With the one-two punch of the Iowa caucuses and the Hampshire primary upon us, it is very tempting to declare this week for one or another of the presidential candidates, to inject into the political conversation an LGBT media endorsement out of New York.
The fact though is that the time for that is not yet here. And that statement is made with full knowledge of how national media narratives about momentum, about who exceeded and who fell short of contrived expectations too often drive our political choices.
Clear-cut and uniform results coming out of those two relatively small, relatively homogenous states could have inordinate influence on our choices in November. I recognize that.
And that's a shame, because even with a host of reasonably good options this year, the LGBT community and many other groups within our society deserve more time and more attention to their concerns from the candidates. The preposterous sums being lavished on a couple of hundred thousand voters in Iowa and New Hampshire demonstrate the crying need for presidential primary reform, but that is an argument for another day.
For now, several rough conclusions are clear.
LGBT Americans need the next president to be a Democrat. Even the most benign among the GOP field have done nothing this year but head in the other direction. With his retreats on Don't Ask, Don't Tell, on partner recognition, and even on the possibility of enacting a federal marriage amendment, Rudy Giuliani, widely but reductively referred to as pro-gay, has signaled that once freed from the political constraints of the New York City electorate he will say and do what is required to placate the anti-gay GOP right.
Mitt Romney – also touted as having a pro-gay posture, because he made the right noises 14 years ago when he challenged Ted Kennedy – began his rightward shift the moment he took over as Massachusetts governor in 2003. Nobody in that state fought harder against our marriage equality gains; he is the reason New York gay and lesbian couples cannot wed in Provincetown.
As a group, the GOP field has steadfastly declined to be interviewed or surveyed by gay and AIDS groups.
In sharp contrast, the Democratic field takes very encouraging stands regarding our community. They oppose Don't Ask, Don't Tell. They have told this newspaper that they also would work to end the military sodomy ban. The default position on gay partnerships is federal recognition of civil unions, which is a lot, even though in practice that may prove as difficult to achieve as simple marriage equality. They are also willing to talk about AIDS in a way that demonstrates that among their advisers are people who understand the epidemic and are committed to stepping up the fight against it.
Many LGBT activists here in New York have joined the effort to nominate Hillary Clinton, which is not terribly surprising given that even if she falls short she will undoubtedly remain a towering figure in the state Democratic Party. That is not an inconsequential consideration for folks interested in being players in the local political scene.
It's a fair bet that a parallel pattern benefiting Barack Obama has emerged about gay Democrats in Chicago.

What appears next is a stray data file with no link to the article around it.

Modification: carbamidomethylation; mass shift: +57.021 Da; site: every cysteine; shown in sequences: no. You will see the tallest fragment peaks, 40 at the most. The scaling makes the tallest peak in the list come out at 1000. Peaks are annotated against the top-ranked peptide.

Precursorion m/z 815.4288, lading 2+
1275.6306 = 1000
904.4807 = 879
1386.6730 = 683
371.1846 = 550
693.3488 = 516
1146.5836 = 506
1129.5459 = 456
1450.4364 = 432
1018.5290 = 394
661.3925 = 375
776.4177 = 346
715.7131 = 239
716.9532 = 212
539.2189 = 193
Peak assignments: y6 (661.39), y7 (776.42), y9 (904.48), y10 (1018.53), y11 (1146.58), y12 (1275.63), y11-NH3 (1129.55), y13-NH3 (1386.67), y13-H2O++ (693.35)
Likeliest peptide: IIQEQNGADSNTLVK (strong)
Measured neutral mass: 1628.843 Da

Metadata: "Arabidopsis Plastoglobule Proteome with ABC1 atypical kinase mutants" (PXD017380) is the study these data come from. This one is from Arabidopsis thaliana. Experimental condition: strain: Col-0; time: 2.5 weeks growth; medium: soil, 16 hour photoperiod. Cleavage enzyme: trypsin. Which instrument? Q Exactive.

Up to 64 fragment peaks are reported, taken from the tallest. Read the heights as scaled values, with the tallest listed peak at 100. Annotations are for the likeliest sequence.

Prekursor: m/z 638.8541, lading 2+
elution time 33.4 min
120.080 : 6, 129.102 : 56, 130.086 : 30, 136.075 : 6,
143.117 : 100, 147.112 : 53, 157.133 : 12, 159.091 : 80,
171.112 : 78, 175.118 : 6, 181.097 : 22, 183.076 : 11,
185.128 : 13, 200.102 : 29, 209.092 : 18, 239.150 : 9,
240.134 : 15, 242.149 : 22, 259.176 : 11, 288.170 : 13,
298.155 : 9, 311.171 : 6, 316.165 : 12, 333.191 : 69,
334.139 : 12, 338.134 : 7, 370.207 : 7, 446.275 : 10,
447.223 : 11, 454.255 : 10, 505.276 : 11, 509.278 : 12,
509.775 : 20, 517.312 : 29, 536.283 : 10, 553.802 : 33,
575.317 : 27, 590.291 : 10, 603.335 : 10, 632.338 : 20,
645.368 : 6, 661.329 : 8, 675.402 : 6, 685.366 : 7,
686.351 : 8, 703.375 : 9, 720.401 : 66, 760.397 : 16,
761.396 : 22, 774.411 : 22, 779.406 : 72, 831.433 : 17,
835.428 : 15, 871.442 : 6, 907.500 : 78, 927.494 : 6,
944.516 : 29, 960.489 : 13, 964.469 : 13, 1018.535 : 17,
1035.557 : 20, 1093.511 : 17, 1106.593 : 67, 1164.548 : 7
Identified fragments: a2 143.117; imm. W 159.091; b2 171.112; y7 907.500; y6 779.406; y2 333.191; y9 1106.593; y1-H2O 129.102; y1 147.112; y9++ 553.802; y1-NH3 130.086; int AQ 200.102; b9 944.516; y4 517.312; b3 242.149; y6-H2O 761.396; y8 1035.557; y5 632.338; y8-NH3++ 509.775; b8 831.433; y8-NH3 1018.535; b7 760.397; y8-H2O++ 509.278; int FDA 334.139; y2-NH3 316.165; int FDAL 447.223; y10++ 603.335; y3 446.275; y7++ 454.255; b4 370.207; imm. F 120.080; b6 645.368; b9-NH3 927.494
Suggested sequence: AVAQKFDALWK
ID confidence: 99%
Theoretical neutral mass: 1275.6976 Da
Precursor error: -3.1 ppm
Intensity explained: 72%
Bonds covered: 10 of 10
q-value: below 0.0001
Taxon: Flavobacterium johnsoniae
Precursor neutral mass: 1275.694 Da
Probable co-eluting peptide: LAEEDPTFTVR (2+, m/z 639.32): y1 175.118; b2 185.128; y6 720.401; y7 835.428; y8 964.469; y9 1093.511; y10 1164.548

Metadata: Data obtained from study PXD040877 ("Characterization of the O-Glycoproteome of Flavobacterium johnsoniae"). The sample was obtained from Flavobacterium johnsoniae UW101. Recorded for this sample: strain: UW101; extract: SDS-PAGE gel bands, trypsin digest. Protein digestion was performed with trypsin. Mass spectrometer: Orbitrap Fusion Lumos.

All three top Democratic contenders share essentially the same turf, even if there are shades of difference among them. Obama's supporters emphasize that he would work to overturn the Defense of Marriage Act in its entirety. In contrast, Clinton has argued that she supports eliminating the ban on federal recognition of gay marriage (which would have an enormous impact in Massachusetts), but believes that taking away the right of other states to deny recognition to Massachusetts marriages would inevitably give new life to the moribund drive for a federal marriage amendment.
Obama, however, hurt himself badly with LGBT voters when he enlisted the fiery anti-gay – and need I add, “ex-gay?” – preacher/ gospel singer Donnie McClurkin to campaign for him in black churches in South Carolina. The Illinois Democrat, called on the foul, merely dug in.
Meanwhile, Clinton in late 2006 made real progress when she told a gay audience in Manhattan she saw no problem in Governor Eliot Spitzer pressing for marriage equality here.
Situated in nearly the same place as his chief competitors, John Edwards appears painfully hobbled by his obvious discomfort in reconciling opposition to marriage equality with recognition that private or religious misgivings should not influence decisions about basic civil rights.
And that's really the rub. Democrats continue to remain stuck, fearful that full-throated advocacy for complete civil equality will hurt them. Bill Clinton reportedly told John Kerry he lost in 2004 because he failed to make clear his opposition to gay marriage.
But as Yoav Sivan suggests on the Op-Ed page this week, voters penalize candidates most when they smell hypocrisy and phoniness. That's hurting Giuliani and Romney in GOP polls right now.
And I think that hurt Kerry in '04. He didn't lose because voters thought he was too liberal. He lost because voters decided he lacked guiding core beliefs. When Edwards visibly winces in talking about his conflict over gay marriage, he is telling voters flat out how hard it is to really be himself.
Bill Clinton promised a lot in 1992, delivered on some important things, and still disappointed us greatly.
It's still too early to judge which of the top three Democrats will prove a stronger fighter on our behalf. If we are lucky, there will be a real nomination contest left after New Hampshire.